© Shutterstock.com /BITOEYpixx
At EU level, undeclared work is defined as "any paid activities that are lawful as regards their nature, but not declared to public authorities, taking into account differences in the regulatory systems of the Member States".
Undeclared work may come in different forms
- The most common type is work carried out in a formal undertaking, partially or fully undeclared. Partially undeclared work is sometimes also called "under-declared work", "envelope wages" or "cash-in-hand";
- Another type is undeclared "own account" or self-employed work, where self-employed persons provide services either to a formal enterprise or to other clients, such as households;
- Undeclared work occurs in all kind of economic sectors, both within countries and across borders. It is often carried out in sectors like construction, renovation or repair works, gardening, cleaning, provision of childcare or HORECA (Hotel / Restaurant / Catering – food services).
Undeclared work is everybody's problem
A Eurobarometer survey, carried out in 2013, shows that, in the EU:
- 11% of Europeans admit that they have bought goods or services involving undeclared work in the previous year;
- 4% concede that they themselves have received undeclared pay in return for work;
- One in 30 (3%) has been paid partly in cash by his or her employer ("envelope wages").
Fighting undeclared work
The main responsibility for tackling undeclared work lies with national authorities. The fight against undeclared work relies mostly on three types of enforcement bodies:
- Labour inspectorates addressing abusive behaviour regarding working conditions and/or health and safety norms;
- Social security inspectorates fighting fraud on social insurance contributions;
- Tax authorities dealing with tax evasion.
Additionally, in some Member States, social partners are also involved in these tasks, as well as customs authorities, migration bodies, the police and the public prosecutor's office.
Within the last ten years, all Member States introduced various measures to step up their efforts in the fight against undeclared work, given its negative consequences. Most of them are in the area of deterrence measures to influence people's behaviour with stricter sanctions or focusing on more effective inspections. In addition, Member States use preventive measures such as
- tax incentives
- awareness raising
to decrease the incidence of undeclared work and facilitate compliance with existing rules.
The European Platform Tackling Undeclared Work enhances cooperation between Member States' relevant authorities and other actors involved to fight undeclared work more effectively and efficiently while fully respecting national competences and procedures.
The main objective of the Platform is to improve the Member States' capacities to tackle undeclared work in its various forms, including bogus self-employment, and drive change at national level in order to promote better working conditions and the emergence of formal employment.
The Platform provides a forum at EU level where the different actors involved can
- exchange information and good practices,
- develop knowledge and evidence,
- learn from each other and together,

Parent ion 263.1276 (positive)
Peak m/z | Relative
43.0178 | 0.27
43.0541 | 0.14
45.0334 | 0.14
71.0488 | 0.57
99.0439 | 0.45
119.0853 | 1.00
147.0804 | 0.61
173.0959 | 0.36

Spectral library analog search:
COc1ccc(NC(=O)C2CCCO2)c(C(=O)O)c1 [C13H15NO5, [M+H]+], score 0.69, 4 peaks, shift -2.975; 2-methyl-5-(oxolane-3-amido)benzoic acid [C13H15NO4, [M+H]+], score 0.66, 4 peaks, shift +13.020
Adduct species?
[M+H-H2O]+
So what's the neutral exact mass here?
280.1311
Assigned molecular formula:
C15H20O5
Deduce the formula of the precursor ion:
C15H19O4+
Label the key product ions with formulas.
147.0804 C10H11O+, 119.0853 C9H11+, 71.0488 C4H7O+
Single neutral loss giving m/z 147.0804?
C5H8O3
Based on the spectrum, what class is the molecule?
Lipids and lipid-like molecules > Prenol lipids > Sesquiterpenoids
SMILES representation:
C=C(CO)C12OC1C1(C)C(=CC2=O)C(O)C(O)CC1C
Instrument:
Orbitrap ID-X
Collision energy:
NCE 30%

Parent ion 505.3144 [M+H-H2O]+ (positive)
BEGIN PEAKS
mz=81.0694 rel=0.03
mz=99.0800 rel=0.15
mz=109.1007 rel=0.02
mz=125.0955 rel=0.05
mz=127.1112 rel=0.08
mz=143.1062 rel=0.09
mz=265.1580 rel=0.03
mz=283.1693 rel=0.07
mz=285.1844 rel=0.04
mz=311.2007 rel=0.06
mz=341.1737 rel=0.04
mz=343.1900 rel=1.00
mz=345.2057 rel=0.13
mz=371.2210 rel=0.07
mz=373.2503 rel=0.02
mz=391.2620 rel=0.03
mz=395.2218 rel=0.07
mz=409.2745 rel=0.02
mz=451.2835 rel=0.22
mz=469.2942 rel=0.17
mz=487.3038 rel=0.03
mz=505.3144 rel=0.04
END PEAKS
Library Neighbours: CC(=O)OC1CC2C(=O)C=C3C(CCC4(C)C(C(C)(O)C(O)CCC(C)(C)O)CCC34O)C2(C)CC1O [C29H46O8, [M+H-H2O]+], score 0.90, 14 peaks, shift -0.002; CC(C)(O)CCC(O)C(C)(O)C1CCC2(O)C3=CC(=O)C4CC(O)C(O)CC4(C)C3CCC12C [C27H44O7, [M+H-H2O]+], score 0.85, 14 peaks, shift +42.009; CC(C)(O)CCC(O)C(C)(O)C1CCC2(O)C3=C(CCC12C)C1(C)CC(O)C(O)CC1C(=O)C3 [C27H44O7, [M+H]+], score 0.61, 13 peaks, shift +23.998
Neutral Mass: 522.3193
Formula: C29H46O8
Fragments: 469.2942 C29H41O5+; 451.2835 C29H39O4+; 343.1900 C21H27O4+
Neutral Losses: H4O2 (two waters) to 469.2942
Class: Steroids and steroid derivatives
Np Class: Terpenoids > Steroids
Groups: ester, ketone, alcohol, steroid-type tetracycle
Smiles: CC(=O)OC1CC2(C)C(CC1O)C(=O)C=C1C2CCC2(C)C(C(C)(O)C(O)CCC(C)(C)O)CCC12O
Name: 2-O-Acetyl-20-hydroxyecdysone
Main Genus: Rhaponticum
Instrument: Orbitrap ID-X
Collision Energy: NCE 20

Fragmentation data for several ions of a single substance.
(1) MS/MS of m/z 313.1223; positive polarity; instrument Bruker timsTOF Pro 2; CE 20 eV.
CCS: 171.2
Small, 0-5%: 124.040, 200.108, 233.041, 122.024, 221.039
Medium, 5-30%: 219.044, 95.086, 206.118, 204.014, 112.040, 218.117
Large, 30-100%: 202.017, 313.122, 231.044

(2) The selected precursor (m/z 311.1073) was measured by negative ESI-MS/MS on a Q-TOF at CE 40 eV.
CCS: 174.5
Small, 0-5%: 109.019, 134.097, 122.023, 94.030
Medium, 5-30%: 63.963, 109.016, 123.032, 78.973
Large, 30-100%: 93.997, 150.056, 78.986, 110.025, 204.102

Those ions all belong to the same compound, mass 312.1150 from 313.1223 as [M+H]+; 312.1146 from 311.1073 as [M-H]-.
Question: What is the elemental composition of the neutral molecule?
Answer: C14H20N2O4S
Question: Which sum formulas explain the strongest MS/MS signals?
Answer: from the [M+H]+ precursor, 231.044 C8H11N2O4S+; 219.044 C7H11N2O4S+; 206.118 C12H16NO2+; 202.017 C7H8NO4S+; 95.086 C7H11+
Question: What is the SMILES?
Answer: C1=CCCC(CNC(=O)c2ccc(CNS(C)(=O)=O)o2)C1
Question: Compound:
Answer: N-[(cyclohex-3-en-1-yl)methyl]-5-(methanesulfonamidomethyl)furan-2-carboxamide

- engage in closer cross-border cooperation and joint activities.
On the first plenary meeting on 10th October 2016, the Platform adopted the work programme for 2017-2018. In line with the provisions of the legal decision, the following three strategic priority axes will be guiding the activities:
- Cooperation and joint action. The Platform shall assist the Platform members/observers in order to better cooperate across borders, to benefit from being part of an EU-wide network, to develop tools that facilitate the work and support capacity building.
- Mutual learning. Peer learning and peer reviews will be organised in different formats such as thematic reviews, seminars or mutual assistance.
- Increasing knowledge. This will include the compilation of existing sources/information material and the overview of operating models/business models of enforcement bodies through surveys and studies.
The range of tools to implement the work programme includes inter alia
- seminars working groups
- thematic reviews
- mutual assistance
- support to internal and external communication (such as newsletters and a collaborative work space)
- plenary meetings twice a year.
An external service provider will facilitate the practical implementation of the tools. Funding for the activities of the European Platform and the support services by the contractor is provided by the European Union Programme for Employment and Social Innovation ('EaSI') 2014-2020.
During the plenary meeting, the Platform also adopted the study "Member State Factsheets and synthesis report". The study summarises the characteristics of undeclared work and the institutions and policy responses in place to address it, across all 28 Member States.
The Platform is composed of
- Members: representatives of the Member States, for example from federal ministries, labour and social inspectorates, tax and customs authorities or social insurance agencies, of EU level cross-industry social partners and of the Commission.
- Observers: representatives of social partners representing the sectors most affectd by undeclared work and organisations like Eurofound, the European Agency for Safety and Health at Work (EU-OSHA) and the International Labour Organisation (ILO).
The Platform is based on the Decision of the European Parliament and the Council from 9 March 2016.